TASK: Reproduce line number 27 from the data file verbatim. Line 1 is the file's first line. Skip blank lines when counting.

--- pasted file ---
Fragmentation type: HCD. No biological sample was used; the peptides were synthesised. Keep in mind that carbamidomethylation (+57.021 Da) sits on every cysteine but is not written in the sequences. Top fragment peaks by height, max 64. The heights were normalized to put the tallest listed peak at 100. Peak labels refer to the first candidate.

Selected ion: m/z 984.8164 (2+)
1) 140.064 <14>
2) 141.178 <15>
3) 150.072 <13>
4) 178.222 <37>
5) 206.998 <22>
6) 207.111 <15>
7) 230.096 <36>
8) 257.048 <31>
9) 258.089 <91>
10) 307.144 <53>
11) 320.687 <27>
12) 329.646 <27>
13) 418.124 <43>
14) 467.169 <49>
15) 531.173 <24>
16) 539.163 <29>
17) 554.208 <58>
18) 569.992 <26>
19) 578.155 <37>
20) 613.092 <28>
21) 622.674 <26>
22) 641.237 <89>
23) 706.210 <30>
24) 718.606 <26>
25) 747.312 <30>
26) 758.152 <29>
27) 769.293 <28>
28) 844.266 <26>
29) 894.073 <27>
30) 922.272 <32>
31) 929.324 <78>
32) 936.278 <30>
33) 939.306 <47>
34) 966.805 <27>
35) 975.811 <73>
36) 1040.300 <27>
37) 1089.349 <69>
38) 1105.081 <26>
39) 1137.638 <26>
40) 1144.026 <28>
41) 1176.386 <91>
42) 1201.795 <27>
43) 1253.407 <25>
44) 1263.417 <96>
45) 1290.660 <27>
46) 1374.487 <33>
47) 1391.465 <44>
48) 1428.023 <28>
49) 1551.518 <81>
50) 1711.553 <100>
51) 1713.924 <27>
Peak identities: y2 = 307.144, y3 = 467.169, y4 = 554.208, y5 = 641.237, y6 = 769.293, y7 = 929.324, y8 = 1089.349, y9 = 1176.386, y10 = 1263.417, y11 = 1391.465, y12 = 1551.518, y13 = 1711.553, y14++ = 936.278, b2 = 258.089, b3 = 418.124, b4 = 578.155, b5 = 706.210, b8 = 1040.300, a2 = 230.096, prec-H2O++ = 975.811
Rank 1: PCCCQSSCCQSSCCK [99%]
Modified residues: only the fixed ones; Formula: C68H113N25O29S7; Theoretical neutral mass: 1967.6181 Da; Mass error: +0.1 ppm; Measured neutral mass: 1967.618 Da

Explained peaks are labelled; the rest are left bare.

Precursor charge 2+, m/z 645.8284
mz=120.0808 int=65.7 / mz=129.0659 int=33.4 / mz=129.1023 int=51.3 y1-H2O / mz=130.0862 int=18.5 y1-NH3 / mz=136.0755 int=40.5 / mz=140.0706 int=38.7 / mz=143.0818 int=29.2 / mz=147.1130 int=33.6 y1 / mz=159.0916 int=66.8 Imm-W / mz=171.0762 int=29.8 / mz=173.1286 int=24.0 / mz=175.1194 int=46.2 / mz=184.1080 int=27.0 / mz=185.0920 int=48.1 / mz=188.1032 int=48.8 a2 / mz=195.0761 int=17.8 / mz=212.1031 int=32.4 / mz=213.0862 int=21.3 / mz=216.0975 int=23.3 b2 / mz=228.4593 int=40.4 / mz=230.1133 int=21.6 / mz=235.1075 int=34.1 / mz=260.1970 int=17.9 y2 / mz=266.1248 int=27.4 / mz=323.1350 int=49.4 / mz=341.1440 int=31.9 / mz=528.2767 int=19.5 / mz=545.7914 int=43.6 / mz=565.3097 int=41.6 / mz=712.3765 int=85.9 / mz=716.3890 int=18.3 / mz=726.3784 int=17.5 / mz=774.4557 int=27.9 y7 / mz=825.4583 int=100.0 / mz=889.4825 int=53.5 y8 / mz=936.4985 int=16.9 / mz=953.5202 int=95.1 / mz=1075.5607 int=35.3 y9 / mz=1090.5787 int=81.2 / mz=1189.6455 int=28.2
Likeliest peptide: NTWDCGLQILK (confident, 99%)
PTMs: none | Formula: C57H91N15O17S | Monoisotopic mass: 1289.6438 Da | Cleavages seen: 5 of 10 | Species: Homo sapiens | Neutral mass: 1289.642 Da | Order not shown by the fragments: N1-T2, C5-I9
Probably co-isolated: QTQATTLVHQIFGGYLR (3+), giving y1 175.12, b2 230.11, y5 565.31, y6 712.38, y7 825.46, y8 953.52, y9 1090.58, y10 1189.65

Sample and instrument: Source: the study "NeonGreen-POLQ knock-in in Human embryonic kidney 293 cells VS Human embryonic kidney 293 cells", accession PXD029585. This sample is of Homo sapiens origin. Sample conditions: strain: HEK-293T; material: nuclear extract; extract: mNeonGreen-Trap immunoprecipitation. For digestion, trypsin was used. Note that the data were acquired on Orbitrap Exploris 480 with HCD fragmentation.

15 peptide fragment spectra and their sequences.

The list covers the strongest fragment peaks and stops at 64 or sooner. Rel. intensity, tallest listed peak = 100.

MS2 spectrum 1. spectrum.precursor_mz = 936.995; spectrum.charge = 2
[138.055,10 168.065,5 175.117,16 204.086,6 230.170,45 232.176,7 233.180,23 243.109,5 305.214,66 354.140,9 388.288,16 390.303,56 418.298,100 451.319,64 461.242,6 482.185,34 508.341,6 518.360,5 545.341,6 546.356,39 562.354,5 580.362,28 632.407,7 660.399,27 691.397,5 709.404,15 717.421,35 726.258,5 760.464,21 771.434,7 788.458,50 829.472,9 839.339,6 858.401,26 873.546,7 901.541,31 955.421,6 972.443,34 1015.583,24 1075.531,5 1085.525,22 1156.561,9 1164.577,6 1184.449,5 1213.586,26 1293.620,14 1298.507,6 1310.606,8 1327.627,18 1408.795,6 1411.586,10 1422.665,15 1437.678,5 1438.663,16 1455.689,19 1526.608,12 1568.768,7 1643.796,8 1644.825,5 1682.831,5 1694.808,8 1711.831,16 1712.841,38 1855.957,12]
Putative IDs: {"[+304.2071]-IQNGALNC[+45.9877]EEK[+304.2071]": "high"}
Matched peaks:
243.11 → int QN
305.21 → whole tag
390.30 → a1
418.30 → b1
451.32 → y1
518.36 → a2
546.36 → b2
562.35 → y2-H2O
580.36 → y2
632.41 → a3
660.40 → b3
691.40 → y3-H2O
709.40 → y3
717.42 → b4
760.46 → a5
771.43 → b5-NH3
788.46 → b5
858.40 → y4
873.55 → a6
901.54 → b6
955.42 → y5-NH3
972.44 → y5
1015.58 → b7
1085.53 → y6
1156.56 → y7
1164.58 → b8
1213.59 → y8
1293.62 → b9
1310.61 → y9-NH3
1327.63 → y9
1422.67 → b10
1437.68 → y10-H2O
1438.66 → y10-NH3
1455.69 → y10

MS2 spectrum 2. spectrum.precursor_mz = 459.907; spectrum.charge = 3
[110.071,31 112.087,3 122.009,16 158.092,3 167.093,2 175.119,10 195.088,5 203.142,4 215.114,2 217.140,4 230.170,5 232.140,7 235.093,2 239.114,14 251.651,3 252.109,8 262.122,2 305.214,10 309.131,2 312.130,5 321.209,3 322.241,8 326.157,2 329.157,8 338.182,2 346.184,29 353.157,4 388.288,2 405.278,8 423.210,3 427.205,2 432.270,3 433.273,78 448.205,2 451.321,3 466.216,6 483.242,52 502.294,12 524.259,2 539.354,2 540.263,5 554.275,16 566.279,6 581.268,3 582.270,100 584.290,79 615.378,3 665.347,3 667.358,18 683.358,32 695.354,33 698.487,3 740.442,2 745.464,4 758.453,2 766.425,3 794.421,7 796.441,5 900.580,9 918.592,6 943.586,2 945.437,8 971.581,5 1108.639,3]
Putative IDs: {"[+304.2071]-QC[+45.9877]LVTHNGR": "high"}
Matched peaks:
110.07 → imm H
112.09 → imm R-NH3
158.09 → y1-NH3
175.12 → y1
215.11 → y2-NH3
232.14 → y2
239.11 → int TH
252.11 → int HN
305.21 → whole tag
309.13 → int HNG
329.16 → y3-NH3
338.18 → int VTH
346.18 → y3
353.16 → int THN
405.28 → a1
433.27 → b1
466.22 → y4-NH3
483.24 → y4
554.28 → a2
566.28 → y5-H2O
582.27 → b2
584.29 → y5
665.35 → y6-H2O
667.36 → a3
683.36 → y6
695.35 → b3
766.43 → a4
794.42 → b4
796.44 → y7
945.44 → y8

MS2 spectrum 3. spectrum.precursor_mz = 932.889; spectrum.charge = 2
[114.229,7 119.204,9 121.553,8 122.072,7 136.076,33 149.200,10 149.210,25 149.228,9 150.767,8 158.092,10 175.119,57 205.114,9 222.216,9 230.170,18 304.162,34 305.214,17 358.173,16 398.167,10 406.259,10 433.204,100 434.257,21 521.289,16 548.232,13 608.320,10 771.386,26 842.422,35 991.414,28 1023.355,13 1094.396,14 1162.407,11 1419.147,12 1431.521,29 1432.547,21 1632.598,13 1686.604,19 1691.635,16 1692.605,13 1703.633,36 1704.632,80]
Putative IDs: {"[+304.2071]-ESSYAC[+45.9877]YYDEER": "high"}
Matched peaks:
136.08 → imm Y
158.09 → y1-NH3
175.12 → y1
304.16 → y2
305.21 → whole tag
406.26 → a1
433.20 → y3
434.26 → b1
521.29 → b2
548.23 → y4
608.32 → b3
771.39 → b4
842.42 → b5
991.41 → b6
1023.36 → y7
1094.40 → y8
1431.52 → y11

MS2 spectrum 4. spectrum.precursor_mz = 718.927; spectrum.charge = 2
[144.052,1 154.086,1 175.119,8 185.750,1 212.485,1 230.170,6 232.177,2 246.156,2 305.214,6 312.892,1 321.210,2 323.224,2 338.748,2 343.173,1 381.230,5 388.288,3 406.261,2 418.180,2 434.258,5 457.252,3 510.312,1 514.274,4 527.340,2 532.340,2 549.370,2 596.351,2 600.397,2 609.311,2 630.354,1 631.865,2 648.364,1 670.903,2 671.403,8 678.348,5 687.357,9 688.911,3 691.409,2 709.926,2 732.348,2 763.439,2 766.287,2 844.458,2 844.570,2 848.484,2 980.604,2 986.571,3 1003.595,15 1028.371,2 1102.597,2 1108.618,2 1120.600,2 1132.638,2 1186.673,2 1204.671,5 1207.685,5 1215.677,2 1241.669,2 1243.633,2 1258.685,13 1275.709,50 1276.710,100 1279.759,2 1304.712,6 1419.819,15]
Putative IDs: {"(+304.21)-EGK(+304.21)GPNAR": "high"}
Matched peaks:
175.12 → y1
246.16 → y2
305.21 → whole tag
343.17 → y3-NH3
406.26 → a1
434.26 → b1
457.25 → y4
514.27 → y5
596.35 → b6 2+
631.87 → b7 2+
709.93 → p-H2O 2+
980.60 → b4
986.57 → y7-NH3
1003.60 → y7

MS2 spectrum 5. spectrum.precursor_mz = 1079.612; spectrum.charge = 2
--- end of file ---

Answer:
25) 747.312 <30>